“It was a very difficult decision. Very. But his team lost faith in him. The town, as you know, never wanted him to succeed. And it was just the wrong fit,” a Disney insider tells me, explaining Walt Disney President/CEO Bob Iger’s decision announced today to fire Disney Studios Chairman Rich Ross. Iger began discussions several weeks ago with Ross to end his tenure. But, after 2 1/2 years in the job, Ross’ own slate of movies had not even bowed: Peter Hedge’s The Odd Life Of Timothy Green (August 15th), Tim Burton’s Frankenweenie (October 5th), Sam Raimi’s Oz The Great And Powerful (March 8th, 2013), Gore Verbinski’s The Lone Ranger starring Johnny Depp under the Jerry Bruckheimer banner (May 31st, 2013), Maleficent (March 14th, 2014) starring Angelina Jolie. The rest of Disney’s release slate consist of Pixar/Walt Disney Animation, Marvel, and DreamWorks pics. Disney strenuously denies there are any problems with Ross’ upcoming films. Instead, insiders strenuously complain about Ross’ personality:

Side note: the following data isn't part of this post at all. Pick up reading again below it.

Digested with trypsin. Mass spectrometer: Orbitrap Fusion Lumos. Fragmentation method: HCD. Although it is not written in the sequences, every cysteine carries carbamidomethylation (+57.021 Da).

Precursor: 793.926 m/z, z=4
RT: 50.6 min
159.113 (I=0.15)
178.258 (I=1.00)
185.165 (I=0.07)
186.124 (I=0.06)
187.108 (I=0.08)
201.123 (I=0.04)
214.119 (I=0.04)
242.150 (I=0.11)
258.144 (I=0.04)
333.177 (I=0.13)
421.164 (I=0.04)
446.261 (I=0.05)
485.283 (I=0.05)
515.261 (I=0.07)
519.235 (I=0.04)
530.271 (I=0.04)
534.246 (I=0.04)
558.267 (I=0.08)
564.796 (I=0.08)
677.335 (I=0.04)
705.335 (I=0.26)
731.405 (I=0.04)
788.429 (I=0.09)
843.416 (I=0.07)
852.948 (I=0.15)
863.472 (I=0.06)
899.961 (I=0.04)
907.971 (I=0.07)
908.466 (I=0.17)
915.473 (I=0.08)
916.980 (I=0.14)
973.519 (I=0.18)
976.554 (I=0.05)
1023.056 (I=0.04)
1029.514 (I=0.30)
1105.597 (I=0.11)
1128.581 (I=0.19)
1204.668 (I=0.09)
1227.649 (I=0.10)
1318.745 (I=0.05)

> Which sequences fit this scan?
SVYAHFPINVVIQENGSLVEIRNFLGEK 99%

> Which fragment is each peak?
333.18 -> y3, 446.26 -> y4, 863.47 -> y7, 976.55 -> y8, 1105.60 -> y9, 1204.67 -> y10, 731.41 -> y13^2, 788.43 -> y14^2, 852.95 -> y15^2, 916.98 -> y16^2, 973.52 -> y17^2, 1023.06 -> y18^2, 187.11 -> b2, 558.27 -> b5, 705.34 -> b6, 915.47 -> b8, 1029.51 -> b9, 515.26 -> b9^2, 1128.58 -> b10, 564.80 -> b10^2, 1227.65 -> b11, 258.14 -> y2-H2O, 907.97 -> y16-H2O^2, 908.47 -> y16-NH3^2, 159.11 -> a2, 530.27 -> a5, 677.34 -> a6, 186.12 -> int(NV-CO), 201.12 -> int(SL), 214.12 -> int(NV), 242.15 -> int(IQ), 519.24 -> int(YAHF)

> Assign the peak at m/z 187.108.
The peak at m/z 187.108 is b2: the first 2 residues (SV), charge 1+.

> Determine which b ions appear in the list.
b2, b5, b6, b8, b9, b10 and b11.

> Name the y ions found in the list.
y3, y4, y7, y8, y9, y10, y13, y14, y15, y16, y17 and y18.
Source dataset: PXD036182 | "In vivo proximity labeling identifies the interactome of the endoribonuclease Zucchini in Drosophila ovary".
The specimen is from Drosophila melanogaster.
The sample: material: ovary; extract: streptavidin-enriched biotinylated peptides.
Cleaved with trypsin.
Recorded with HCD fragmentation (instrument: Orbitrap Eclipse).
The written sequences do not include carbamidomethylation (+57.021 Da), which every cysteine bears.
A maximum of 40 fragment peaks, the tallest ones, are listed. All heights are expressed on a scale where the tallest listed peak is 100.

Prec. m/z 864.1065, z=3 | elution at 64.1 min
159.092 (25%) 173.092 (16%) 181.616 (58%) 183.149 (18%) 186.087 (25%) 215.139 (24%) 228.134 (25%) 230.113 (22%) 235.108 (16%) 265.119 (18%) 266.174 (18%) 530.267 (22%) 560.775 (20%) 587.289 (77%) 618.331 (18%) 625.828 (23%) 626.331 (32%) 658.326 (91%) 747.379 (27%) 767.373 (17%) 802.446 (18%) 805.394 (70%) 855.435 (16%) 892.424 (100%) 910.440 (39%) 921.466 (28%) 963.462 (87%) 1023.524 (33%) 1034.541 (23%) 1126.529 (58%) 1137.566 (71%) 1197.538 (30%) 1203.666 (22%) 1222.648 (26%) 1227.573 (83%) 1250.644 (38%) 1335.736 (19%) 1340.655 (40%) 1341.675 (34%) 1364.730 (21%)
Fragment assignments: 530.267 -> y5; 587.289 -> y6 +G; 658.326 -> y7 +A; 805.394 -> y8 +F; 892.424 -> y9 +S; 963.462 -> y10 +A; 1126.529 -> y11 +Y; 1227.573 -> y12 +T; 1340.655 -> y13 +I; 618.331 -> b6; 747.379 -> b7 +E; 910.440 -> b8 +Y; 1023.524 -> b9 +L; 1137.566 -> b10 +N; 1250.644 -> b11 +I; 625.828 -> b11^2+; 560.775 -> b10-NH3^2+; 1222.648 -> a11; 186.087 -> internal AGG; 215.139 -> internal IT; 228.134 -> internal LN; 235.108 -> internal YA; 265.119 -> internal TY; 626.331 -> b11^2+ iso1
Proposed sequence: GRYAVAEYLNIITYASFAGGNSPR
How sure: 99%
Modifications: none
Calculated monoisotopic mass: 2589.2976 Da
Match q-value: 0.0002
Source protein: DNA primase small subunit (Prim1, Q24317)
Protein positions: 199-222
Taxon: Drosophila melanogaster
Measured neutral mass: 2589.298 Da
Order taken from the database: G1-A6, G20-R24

“He had an ‘awareness’ issue,” a Disney source explains to me. “Sometimes people, when they’re put in a different place, they manage it well. And sometimes they don’t. It has nothing to do with the slate of his upcoming films. They’re fine. It’s just about leadership and management. Rich didn’t make the transition. He got caught up in the trappings of the job rather than the specifics. What it became about was we saw him making stupid mistakes. Focusing on things that were not important like parties and celebrities. People that were doing business with us in the film business not only internally but externally were complaining that they were having a hard time doing business with him.”